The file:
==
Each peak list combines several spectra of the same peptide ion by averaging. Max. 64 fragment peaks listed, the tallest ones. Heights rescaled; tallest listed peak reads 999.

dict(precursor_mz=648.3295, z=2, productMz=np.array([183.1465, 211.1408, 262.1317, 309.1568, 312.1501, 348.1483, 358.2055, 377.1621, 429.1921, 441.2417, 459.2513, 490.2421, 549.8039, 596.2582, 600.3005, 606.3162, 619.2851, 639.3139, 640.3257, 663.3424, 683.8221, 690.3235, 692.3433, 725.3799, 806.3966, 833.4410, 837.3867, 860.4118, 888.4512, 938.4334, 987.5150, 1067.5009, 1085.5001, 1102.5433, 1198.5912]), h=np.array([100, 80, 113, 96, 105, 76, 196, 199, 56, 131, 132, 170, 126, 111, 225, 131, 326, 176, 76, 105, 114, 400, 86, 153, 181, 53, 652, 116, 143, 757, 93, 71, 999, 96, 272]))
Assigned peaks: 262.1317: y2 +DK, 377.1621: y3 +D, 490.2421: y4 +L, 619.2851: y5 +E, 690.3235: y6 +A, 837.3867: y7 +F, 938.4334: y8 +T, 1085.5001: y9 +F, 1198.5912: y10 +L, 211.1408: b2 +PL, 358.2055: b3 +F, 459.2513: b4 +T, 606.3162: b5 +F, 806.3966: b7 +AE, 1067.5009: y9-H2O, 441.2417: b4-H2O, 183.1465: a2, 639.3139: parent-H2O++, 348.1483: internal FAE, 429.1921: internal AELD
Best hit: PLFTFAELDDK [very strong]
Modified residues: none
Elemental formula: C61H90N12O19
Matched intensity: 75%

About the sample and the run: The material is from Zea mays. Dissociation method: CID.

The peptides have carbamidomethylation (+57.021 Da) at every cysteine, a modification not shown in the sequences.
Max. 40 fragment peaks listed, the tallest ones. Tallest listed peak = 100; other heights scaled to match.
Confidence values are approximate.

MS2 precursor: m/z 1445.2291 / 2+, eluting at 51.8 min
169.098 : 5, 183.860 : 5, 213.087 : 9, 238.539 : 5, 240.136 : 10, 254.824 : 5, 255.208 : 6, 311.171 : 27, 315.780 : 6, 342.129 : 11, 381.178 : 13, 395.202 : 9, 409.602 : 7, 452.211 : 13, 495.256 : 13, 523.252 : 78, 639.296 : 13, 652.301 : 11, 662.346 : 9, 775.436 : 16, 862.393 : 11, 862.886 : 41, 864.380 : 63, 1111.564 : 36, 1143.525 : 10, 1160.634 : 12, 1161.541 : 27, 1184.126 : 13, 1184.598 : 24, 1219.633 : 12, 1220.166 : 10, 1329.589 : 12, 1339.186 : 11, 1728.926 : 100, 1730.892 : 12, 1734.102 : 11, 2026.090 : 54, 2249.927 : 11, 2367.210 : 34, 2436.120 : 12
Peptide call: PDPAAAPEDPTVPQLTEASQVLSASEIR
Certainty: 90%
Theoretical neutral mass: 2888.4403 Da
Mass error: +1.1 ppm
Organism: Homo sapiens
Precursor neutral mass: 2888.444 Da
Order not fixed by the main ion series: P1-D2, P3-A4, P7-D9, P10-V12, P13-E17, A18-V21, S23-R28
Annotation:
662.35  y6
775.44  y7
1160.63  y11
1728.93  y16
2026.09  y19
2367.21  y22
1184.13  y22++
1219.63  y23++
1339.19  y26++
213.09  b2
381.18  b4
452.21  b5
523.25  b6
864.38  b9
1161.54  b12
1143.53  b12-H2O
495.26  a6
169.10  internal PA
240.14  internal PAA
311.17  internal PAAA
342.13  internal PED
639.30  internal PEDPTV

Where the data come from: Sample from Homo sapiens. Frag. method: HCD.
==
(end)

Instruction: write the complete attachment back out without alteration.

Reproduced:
Each peak list combines several spectra of the same peptide ion by averaging. Max. 64 fragment peaks listed, the tallest ones. Heights rescaled; tallest listed peak reads 999.

dict(precursor_mz=648.3295, z=2, productMz=np.array([183.1465, 211.1408, 262.1317, 309.1568, 312.1501, 348.1483, 358.2055, 377.1621, 429.1921, 441.2417, 459.2513, 490.2421, 549.8039, 596.2582, 600.3005, 606.3162, 619.2851, 639.3139, 640.3257, 663.3424, 683.8221, 690.3235, 692.3433, 725.3799, 806.3966, 833.4410, 837.3867, 860.4118, 888.4512, 938.4334, 987.5150, 1067.5009, 1085.5001, 1102.5433, 1198.5912]), h=np.array([100, 80, 113, 96, 105, 76, 196, 199, 56, 131, 132, 170, 126, 111, 225, 131, 326, 176, 76, 105, 114, 400, 86, 153, 181, 53, 652, 116, 143, 757, 93, 71, 999, 96, 272]))
Assigned peaks: 262.1317: y2 +DK, 377.1621: y3 +D, 490.2421: y4 +L, 619.2851: y5 +E, 690.3235: y6 +A, 837.3867: y7 +F, 938.4334: y8 +T, 1085.5001: y9 +F, 1198.5912: y10 +L, 211.1408: b2 +PL, 358.2055: b3 +F, 459.2513: b4 +T, 606.3162: b5 +F, 806.3966: b7 +AE, 1067.5009: y9-H2O, 441.2417: b4-H2O, 183.1465: a2, 639.3139: parent-H2O++, 348.1483: internal FAE, 429.1921: internal AELD
Best hit: PLFTFAELDDK [very strong]
Modified residues: none
Elemental formula: C61H90N12O19
Matched intensity: 75%

About the sample and the run: The material is from Zea mays. Dissociation method: CID.

The peptides have carbamidomethylation (+57.021 Da) at every cysteine, a modification not shown in the sequences.
Max. 40 fragment peaks listed, the tallest ones. Tallest listed peak = 100; other heights scaled to match.
Confidence values are approximate.

MS2 precursor: m/z 1445.2291 / 2+, eluting at 51.8 min
169.098 : 5, 183.860 : 5, 213.087 : 9, 238.539 : 5, 240.136 : 10, 254.824 : 5, 255.208 : 6, 311.171 : 27, 315.780 : 6, 342.129 : 11, 381.178 : 13, 395.202 : 9, 409.602 : 7, 452.211 : 13, 495.256 : 13, 523.252 : 78, 639.296 : 13, 652.301 : 11, 662.346 : 9, 775.436 : 16, 862.393 : 11, 862.886 : 41, 864.380 : 63, 1111.564 : 36, 1143.525 : 10, 1160.634 : 12, 1161.541 : 27, 1184.126 : 13, 1184.598 : 24, 1219.633 : 12, 1220.166 : 10, 1329.589 : 12, 1339.186 : 11, 1728.926 : 100, 1730.892 : 12, 1734.102 : 11, 2026.090 : 54, 2249.927 : 11, 2367.210 : 34, 2436.120 : 12
Peptide call: PDPAAAPEDPTVPQLTEASQVLSASEIR
Certainty: 90%
Theoretical neutral mass: 2888.4403 Da
Mass error: +1.1 ppm
Organism: Homo sapiens
Precursor neutral mass: 2888.444 Da
Order not fixed by the main ion series: P1-D2, P3-A4, P7-D9, P10-V12, P13-E17, A18-V21, S23-R28
Annotation:
662.35  y6
775.44  y7
1160.63  y11
1728.93  y16
2026.09  y19
2367.21  y22
1184.13  y22++
1219.63  y23++
1339.19  y26++
213.09  b2
381.18  b4
452.21  b5
523.25  b6
864.38  b9
1161.54  b12
1143.53  b12-H2O
495.26  a6
169.10  internal PA
240.14  internal PAA
311.17  internal PAAA
342.13  internal PED
639.30  internal PEDPTV

Where the data come from: Sample from Homo sapiens. Frag. method: HCD.